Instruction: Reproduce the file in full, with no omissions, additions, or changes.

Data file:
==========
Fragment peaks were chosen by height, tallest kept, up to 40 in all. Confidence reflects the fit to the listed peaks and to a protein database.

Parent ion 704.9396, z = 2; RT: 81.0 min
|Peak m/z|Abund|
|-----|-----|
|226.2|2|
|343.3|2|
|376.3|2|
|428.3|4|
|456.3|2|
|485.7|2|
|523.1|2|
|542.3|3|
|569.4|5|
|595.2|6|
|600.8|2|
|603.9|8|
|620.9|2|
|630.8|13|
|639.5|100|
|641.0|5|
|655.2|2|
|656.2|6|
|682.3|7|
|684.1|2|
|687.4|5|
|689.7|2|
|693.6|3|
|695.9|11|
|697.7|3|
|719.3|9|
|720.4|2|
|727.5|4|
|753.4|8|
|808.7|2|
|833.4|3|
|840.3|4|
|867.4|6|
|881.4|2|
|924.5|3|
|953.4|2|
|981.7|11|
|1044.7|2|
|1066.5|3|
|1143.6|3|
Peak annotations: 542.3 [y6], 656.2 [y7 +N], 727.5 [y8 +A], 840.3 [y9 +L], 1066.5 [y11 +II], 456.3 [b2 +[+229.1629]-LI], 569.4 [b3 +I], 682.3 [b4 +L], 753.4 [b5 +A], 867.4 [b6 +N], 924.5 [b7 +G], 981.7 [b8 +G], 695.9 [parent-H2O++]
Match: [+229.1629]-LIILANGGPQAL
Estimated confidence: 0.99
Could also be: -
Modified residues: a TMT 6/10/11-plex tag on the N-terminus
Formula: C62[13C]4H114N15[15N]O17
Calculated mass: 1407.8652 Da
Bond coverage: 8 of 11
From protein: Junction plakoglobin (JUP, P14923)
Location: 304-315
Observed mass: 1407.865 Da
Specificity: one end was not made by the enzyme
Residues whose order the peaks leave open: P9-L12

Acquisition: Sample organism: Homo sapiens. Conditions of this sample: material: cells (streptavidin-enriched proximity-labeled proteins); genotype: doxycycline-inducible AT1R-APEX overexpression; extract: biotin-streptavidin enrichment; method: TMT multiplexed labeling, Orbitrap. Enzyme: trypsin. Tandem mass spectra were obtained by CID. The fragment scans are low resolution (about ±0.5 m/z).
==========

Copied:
Fragment peaks were chosen by height, tallest kept, up to 40 in all. Confidence reflects the fit to the listed peaks and to a protein database.

Parent ion 704.9396, z = 2; RT: 81.0 min
|Peak m/z|Abund|
|-----|-----|
|226.2|2|
|343.3|2|
|376.3|2|
|428.3|4|
|456.3|2|
|485.7|2|
|523.1|2|
|542.3|3|
|569.4|5|
|595.2|6|
|600.8|2|
|603.9|8|
|620.9|2|
|630.8|13|
|639.5|100|
|641.0|5|
|655.2|2|
|656.2|6|
|682.3|7|
|684.1|2|
|687.4|5|
|689.7|2|
|693.6|3|
|695.9|11|
|697.7|3|
|719.3|9|
|720.4|2|
|727.5|4|
|753.4|8|
|808.7|2|
|833.4|3|
|840.3|4|
|867.4|6|
|881.4|2|
|924.5|3|
|953.4|2|
|981.7|11|
|1044.7|2|
|1066.5|3|
|1143.6|3|
Peak annotations: 542.3 [y6], 656.2 [y7 +N], 727.5 [y8 +A], 840.3 [y9 +L], 1066.5 [y11 +II], 456.3 [b2 +[+229.1629]-LI], 569.4 [b3 +I], 682.3 [b4 +L], 753.4 [b5 +A], 867.4 [b6 +N], 924.5 [b7 +G], 981.7 [b8 +G], 695.9 [parent-H2O++]
Match: [+229.1629]-LIILANGGPQAL
Estimated confidence: 0.99
Could also be: -
Modified residues: a TMT 6/10/11-plex tag on the N-terminus
Formula: C62[13C]4H114N15[15N]O17
Calculated mass: 1407.8652 Da
Bond coverage: 8 of 11
From protein: Junction plakoglobin (JUP, P14923)
Location: 304-315
Observed mass: 1407.865 Da
Specificity: one end was not made by the enzyme
Residues whose order the peaks leave open: P9-L12

Acquisition: Sample organism: Homo sapiens. Conditions of this sample: material: cells (streptavidin-enriched proximity-labeled proteins); genotype: doxycycline-inducible AT1R-APEX overexpression; extract: biotin-streptavidin enrichment; method: TMT multiplexed labeling, Orbitrap. Enzyme: trypsin. Tandem mass spectra were obtained by CID. The fragment scans are low resolution (about ±0.5 m/z).